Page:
How are stage III and IV sleep defined on normal sleep EEG?

Updated: May 15, 2018
  • Author: Selim R Benbadis, MD; Chief Editor: Helmi L Lutsep, MD  more...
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Answer

Answer

Stages III and IV sleep are usually grouped together as "slow wave sleep" or "delta sleep." Slow wave sleep (SWS) is usually not seen during routine EEG, which is too brief a recording. However, it is seen during prolonged (>24 h) EEG monitoring. Representative examples of SWS EEGs are shown in the images below.

Slow wave sleep with predominantly delta activity, Slow wave sleep with predominantly delta activity, especially in the first half.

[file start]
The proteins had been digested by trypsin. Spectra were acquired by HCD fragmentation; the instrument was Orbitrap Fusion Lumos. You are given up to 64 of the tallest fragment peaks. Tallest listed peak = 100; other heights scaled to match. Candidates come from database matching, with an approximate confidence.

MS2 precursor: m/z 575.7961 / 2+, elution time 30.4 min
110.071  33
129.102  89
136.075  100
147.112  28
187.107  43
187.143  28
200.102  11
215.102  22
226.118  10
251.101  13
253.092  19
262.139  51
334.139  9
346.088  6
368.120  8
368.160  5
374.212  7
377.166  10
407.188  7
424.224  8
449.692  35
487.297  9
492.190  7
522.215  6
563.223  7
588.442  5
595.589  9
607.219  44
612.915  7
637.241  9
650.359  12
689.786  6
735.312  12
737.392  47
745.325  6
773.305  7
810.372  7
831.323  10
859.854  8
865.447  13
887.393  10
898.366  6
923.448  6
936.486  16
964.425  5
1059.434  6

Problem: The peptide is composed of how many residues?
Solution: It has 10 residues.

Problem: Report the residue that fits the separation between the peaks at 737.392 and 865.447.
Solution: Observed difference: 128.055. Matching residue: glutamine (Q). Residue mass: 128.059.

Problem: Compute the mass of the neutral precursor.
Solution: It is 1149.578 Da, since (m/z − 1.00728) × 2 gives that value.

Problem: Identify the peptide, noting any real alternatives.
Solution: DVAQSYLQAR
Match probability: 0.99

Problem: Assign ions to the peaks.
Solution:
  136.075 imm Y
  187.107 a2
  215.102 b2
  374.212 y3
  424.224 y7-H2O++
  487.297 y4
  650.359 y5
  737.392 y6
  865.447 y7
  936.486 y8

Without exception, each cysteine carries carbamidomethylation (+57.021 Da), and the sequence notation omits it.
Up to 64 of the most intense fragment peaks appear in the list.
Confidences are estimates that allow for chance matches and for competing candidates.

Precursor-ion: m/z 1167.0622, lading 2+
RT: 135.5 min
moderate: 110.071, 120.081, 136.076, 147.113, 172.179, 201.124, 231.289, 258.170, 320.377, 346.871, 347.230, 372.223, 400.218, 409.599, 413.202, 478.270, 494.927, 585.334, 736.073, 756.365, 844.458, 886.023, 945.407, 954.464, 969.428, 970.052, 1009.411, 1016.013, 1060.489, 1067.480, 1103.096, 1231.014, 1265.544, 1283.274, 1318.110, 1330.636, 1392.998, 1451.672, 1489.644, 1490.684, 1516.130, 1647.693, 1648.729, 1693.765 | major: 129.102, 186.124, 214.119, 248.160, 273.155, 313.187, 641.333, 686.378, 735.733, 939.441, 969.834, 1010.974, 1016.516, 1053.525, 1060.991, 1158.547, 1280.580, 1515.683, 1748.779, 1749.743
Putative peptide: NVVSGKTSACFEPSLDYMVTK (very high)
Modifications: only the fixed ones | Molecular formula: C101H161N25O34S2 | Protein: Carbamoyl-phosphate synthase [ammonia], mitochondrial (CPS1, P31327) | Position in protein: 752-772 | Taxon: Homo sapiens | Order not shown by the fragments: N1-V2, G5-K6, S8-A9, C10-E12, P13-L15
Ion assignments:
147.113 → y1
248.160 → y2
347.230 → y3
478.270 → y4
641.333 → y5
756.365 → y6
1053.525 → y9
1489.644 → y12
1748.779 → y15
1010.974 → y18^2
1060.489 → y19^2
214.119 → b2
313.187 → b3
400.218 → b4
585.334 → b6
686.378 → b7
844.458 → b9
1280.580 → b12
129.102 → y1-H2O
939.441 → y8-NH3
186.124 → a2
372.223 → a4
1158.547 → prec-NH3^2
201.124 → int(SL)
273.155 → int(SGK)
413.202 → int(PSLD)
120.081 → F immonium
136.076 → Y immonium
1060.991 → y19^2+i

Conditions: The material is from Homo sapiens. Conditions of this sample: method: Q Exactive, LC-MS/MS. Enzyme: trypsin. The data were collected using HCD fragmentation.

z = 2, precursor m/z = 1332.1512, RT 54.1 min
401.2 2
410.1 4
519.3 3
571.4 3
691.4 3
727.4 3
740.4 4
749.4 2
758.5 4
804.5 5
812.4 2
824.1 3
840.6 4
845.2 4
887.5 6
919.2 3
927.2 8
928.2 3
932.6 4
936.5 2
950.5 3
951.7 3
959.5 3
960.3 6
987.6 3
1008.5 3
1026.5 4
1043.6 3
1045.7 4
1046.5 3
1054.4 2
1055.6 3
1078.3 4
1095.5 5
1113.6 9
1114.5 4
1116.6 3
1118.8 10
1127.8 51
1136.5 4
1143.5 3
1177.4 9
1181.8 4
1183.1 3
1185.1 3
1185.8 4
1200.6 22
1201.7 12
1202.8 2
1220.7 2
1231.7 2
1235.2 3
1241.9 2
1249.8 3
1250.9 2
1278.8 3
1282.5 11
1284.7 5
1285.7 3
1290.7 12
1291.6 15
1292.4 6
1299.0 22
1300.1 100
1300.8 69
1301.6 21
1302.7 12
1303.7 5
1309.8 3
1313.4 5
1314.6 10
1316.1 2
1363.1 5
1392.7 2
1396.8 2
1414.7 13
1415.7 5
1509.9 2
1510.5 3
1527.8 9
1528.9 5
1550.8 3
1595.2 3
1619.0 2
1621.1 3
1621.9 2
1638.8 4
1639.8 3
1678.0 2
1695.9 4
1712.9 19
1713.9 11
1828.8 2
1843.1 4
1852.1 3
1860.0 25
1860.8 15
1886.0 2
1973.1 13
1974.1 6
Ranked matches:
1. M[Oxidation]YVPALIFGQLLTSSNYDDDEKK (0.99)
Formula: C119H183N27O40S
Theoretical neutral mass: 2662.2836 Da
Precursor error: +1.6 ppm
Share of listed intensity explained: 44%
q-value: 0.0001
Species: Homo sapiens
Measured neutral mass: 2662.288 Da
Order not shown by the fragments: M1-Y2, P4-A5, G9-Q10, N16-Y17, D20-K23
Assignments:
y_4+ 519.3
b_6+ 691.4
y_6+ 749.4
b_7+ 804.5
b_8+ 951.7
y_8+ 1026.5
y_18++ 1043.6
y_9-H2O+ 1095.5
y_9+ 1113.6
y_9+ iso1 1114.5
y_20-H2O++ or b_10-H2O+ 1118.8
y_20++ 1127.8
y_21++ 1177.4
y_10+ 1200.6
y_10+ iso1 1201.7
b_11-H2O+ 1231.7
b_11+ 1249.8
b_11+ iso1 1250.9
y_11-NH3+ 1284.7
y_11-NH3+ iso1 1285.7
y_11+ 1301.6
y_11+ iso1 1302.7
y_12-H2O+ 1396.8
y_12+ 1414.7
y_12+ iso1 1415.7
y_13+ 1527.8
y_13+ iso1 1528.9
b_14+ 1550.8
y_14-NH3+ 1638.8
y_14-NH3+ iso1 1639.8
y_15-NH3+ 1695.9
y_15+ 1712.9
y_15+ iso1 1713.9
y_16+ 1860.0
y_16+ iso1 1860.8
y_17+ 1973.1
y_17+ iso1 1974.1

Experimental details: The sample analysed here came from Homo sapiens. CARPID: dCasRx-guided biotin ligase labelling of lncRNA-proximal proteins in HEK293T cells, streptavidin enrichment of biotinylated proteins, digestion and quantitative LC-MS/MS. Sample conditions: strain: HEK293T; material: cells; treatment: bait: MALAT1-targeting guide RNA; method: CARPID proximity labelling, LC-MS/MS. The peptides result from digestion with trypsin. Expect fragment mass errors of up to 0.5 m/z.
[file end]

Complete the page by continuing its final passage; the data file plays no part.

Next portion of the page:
Slow wave sleep with predominantly delta activity. Slow wave sleep with predominantly delta activity.

Men aged 20-29 years spend about 21% of their total sleep in SWS, those aged 40-49 years spend about 8% in SWS, and those aged 60-69 spend about 2% in SWS. [4] Notably, elderly people's sleep comprises only a small amount of deep sleep (virtually no stage IV sleep and scant stage III sleep). Their total sleep time approximates 6.5 hours.

SWS is characterized by relative body immobility, although body movement artifacts may be registered on electromyogram (EMG) toward the end of SWS.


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